B Lymphocyte Subset Changes in Primary Membranous Nephropathy


Katayoun Hasanzadeh 1 , Fatemeh Pour-Reza-Gholi 1 , Narjes Soleimanifar ORCID 2 , Nooshin Dalili 1 , 3 , Mahboobeh Freidoon 1 , Bita Ansaripour 4 , Bahareh Mohebbi 2 , Mohammad Hossein Nicknam 2 , 4 , Sara Assadiasl 2 , *

1 Department of Nephrology, Labbafinejad Medical Center, Shahid Beheshti University of Medical Sciences, Tehran, Iran

2 Molecular Immunology Research Center, Tehran University of Medical Sciences, Tehran, Iran

3 Chronic Kidney Disease Research Center, Shahid Beheshti University of Medical Sciences, Tehran, Iran

4 Department of Immunology, School of Medicine, Tehran University of Medical Sciences, Tehran, Iran

How to Cite: Hasanzadeh K , Pour-Reza-Gholi F , Soleimanifar N , Dalili N, Freidoon M , et al. B Lymphocyte Subset Changes in Primary Membranous Nephropathy, Nephro-Urol Mon. 2019 ; 11(4):e96425. doi: 10.5812/numonthly.96425.


Nephro-Urology Monthly: 11 (4); e96425
Published Online: August 19, 2019
Article Type: Research Article
Received: July 17, 2019
Accepted: August 2, 2019


Background: Primary membranous nephropathy (PMN) is an autoimmune disease affecting renal glomerulus, characterized by autoantibodies aggregation on podocytes and subsequent epithelial thickening. Therefore, rituximab, an anti-CD20 monoclonal antibody, is used to treat patients with the deteriorating condition.

Objectives: Assuming that rituximab demolishes a considerable number of B-lymphocytes and causes transient immunodeficiency, we aimed to identify B cell subsets involved in PMN pathogenesis to facilitate specific targeting.

Methods: Using flowcytometery, 25 PMN patients including 15 on standard treatment and 10 on standard treatment plus rituximab were enrolled to compare with healthy controls. Rituximab-receiving patients were studied before and two months after administration.

Results: Neither total CD19+ nor memory B cell percentages showed significant differences between the study groups. However, the number of B regulatory cells (Breg) was lower in both standard-treatment and Rituximab-receiving patients than in controls. Moreover, the percentage of naïve/mature B cells dropped after standard treatment.

Conclusions: PMN patients seem to possess an insufficient percentage of Breg cells, which are involved in immunomodulation. Furthermore, the standard-treatment group showed a reduced count of naïve/mature B cells, which constitute a substantial proportion of normal B lymphocytes population.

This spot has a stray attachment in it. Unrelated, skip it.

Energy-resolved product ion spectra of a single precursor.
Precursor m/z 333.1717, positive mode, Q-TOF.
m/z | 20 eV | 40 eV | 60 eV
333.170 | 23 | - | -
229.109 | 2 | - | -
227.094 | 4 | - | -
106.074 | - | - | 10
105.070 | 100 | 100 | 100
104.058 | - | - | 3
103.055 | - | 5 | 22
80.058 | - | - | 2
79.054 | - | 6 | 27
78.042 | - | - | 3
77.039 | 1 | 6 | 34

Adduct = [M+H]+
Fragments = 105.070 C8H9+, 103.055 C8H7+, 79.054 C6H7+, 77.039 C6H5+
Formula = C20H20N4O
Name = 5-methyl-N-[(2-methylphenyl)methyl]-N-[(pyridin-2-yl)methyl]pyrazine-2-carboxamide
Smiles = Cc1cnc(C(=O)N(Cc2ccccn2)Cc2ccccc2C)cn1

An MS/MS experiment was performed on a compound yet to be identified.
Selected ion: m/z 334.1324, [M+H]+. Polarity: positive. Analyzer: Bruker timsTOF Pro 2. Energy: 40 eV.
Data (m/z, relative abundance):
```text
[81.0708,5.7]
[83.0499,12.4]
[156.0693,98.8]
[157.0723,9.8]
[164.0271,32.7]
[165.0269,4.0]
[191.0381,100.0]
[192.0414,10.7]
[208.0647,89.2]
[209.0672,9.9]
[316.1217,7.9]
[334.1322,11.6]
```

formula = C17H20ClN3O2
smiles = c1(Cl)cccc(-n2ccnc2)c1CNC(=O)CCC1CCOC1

1. Background

Primary membranous nephropathy (PMN) is the most common cause of nephrotic syndrome (NS) in adults. It more frequently affects the middle-aged population (40 - 50), characterized by proteinuria, edema, hypoalbuminemia, and hyperlipidemia, with most patients having circulating autoantibodies (1, 2). The histopathological features of PMN consist of sub-epithelial immune complex deposition and subsequent thickening of the glomerular basement membrane. In fact, the diagnosis of PMN could merely be confirmed by ruling out secondary causes such as autoimmunity (e.g., lupus erythematosus), infections (e.g., HBV, HCV, H. pylori), drugs (e.g., gold, penicillamine), and malignancies (e.g., renal and prostate malignancies) that may lead to excessive antibody production (3, 4). Although the pathogenesis of PMN has not yet been fully understood, recent studies have introduced some target autoantigens on podocytes, which their relevant autoantibodies have been detected in the blood circulation of most PMN patients (5). The most known autoantigen is phospholipase A2 receptor (PLA2R), a member of the mannose receptor family. The anti-PLA2R antibody is undetectable in healthy individuals and has an approximate specificity of 70 to 80% for the diagnosis of PMN. Anti-PLA2R evaluation is routinely performed for both diagnosis and follow-up purposes in clinics, as its presence is generally accompanied by worse prognosis (6). Another autoantigen targeted by autoantibodies in PMN is thrombospondin type 1 domain–containing 7A (THSD7A), which is a membrane-associated N-glycoprotein that mediates endothelial cell migration and tube formation found in almost 5% of PMN cases (2). Lecithin-cholesterol acetyltransferase (LCAT), an enzyme involved in maintaining cholesterol homeostasis, has recently been suggested as another probable target (7). In contrast to the secondary MN, which is accompanied by increased levels of IgG1, IgG2, and IgG3, the prominent autoantibody isotype found in PMN directed against the mentioned antigens is IgG4 (4).